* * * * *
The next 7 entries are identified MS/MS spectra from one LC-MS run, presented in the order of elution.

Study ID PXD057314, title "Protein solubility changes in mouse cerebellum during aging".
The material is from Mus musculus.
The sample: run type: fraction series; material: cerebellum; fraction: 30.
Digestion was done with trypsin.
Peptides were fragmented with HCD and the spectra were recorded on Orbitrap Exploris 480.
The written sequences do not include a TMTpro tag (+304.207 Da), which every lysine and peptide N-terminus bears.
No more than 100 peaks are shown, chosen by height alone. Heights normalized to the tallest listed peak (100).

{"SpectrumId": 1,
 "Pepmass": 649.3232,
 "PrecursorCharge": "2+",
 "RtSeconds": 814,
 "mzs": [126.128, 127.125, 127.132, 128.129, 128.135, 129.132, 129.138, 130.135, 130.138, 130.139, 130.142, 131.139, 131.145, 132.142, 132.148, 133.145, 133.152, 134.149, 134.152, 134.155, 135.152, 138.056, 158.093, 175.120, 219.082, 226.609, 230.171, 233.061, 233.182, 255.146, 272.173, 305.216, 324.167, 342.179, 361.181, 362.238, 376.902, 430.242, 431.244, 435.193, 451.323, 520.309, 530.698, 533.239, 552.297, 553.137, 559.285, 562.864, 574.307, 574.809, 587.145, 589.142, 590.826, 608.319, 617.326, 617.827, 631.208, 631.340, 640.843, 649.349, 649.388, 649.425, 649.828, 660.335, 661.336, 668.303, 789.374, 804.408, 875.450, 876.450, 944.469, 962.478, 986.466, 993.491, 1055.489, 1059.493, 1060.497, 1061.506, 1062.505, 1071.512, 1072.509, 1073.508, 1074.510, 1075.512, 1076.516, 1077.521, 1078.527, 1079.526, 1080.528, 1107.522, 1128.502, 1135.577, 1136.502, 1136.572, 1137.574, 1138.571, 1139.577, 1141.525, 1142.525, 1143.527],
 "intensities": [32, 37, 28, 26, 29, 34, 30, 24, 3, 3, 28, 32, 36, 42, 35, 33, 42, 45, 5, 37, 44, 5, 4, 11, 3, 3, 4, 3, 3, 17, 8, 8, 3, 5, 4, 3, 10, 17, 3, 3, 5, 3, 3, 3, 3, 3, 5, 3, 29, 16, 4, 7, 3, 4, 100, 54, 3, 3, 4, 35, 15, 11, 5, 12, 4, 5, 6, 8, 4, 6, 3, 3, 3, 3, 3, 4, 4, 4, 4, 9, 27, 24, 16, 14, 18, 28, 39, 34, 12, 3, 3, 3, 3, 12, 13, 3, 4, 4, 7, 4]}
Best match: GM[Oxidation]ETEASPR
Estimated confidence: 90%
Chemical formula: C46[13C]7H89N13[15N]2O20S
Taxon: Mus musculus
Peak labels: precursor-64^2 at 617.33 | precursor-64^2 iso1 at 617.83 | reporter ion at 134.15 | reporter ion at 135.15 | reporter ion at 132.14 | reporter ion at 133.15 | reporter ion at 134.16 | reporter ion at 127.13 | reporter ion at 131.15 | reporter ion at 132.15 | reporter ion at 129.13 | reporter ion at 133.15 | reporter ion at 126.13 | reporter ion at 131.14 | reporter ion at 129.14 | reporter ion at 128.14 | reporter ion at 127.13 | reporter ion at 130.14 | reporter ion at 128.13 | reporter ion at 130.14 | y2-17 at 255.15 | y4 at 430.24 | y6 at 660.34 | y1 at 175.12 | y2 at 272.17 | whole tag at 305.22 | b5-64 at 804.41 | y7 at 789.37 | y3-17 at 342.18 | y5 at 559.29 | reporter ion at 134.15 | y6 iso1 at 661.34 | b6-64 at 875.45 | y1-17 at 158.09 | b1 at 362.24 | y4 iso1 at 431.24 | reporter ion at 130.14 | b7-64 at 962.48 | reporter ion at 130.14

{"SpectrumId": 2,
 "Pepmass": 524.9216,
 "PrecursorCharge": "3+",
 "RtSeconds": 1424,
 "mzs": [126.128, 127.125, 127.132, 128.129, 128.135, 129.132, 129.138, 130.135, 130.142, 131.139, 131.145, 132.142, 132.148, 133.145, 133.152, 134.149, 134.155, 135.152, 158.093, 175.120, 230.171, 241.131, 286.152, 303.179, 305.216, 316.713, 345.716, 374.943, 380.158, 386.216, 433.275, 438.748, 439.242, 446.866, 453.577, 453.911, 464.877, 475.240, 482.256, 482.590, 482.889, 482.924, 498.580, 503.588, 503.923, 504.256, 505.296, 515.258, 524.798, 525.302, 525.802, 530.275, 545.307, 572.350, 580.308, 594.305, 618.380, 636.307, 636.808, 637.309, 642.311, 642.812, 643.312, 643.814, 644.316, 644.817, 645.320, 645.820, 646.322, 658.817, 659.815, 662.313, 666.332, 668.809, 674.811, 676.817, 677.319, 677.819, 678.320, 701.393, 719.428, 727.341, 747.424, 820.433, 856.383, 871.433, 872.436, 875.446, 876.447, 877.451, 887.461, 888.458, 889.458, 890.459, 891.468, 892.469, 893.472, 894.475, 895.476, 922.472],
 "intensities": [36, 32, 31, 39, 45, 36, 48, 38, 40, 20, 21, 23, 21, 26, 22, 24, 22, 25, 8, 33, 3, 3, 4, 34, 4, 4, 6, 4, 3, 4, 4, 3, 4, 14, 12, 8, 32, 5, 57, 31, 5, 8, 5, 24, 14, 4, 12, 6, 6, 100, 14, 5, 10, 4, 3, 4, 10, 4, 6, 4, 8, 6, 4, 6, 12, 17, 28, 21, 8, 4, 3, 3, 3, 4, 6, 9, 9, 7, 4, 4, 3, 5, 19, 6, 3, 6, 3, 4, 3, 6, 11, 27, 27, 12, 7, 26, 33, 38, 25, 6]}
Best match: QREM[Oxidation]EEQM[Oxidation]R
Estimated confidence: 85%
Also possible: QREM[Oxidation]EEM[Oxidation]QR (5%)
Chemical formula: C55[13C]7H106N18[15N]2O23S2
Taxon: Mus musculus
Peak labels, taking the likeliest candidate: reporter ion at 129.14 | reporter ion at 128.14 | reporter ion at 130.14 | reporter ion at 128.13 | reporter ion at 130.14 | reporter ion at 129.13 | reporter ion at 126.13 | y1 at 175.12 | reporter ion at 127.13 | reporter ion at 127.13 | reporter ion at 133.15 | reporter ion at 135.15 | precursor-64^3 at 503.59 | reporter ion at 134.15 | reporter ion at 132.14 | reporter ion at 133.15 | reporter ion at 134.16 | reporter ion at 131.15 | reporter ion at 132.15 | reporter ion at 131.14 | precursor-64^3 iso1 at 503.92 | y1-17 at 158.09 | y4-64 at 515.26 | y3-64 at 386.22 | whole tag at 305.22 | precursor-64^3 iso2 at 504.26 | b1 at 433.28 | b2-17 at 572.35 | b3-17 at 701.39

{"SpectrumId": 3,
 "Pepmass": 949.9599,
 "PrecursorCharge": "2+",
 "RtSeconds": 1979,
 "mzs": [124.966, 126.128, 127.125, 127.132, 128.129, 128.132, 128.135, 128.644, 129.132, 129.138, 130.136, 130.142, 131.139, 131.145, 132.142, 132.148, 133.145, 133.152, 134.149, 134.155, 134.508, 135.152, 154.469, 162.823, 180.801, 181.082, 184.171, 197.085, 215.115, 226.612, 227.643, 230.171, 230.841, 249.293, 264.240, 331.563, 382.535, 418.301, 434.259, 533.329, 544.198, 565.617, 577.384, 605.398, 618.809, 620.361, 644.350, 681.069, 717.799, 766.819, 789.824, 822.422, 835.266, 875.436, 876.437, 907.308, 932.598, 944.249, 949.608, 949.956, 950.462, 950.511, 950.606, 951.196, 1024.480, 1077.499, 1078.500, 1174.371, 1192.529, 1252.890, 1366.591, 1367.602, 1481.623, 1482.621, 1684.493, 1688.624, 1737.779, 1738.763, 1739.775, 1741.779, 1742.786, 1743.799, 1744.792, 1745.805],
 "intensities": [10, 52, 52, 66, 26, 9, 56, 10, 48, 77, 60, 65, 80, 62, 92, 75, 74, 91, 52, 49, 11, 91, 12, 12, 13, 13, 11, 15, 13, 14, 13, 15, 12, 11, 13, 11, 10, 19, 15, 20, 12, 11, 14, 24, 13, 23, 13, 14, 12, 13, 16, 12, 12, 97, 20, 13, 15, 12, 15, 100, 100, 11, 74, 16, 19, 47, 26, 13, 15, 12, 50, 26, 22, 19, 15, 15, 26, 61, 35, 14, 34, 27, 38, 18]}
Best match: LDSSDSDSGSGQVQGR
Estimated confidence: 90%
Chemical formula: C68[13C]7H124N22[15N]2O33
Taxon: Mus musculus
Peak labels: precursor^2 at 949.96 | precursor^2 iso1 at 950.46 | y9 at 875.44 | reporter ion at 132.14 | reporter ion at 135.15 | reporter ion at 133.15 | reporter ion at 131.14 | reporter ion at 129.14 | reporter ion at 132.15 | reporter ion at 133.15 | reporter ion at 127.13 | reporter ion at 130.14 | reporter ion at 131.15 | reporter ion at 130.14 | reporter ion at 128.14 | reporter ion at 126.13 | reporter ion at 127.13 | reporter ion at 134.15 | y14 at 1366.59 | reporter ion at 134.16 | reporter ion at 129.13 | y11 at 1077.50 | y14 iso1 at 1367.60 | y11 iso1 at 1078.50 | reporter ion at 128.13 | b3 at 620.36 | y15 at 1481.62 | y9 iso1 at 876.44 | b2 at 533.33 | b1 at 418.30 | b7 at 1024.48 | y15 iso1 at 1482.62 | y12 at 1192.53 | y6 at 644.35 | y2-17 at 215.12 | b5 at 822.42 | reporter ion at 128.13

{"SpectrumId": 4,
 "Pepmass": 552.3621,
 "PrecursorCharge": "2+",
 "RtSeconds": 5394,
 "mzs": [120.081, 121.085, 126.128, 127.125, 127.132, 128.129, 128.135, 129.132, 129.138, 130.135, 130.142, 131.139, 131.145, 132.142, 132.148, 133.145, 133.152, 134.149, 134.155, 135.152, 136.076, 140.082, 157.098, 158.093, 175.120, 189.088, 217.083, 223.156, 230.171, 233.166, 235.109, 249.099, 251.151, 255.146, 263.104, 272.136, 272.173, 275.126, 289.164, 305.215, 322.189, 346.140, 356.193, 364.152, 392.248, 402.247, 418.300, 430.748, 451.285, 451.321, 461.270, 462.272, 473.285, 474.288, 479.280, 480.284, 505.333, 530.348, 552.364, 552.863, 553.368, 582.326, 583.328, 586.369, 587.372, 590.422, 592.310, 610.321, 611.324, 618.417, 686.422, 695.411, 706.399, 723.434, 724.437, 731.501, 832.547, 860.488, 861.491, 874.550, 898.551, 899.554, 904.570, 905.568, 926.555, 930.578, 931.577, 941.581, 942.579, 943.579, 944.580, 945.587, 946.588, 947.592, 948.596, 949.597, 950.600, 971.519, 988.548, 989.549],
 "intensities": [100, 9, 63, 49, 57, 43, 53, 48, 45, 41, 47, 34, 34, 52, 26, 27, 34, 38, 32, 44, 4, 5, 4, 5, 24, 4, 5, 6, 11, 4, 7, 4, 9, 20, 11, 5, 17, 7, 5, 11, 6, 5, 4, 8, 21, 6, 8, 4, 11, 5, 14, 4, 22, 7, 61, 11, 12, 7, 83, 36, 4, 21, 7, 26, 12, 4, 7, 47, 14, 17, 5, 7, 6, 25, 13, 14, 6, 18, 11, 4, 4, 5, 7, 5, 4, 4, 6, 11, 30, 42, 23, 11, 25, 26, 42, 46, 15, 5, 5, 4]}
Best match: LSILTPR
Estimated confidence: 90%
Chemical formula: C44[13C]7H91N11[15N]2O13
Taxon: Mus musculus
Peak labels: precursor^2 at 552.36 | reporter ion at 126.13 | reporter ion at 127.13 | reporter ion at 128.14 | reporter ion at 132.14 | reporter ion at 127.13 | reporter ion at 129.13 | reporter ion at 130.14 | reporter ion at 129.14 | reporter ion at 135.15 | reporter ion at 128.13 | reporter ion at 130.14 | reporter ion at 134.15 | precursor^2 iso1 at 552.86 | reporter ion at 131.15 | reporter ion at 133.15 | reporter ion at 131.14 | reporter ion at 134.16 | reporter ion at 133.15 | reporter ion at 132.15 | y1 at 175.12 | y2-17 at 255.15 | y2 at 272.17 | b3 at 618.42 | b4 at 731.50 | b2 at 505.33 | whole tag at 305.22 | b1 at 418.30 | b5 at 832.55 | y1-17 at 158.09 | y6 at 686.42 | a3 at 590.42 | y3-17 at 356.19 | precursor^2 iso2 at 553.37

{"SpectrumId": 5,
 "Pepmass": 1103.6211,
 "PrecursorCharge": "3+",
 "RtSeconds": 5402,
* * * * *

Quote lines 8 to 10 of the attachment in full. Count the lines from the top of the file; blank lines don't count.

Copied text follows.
No more than 100 peaks are shown, chosen by height alone. Heights normalized to the tallest listed peak (100).

{"SpectrumId": 1,
 "Pepmass": 649.3232,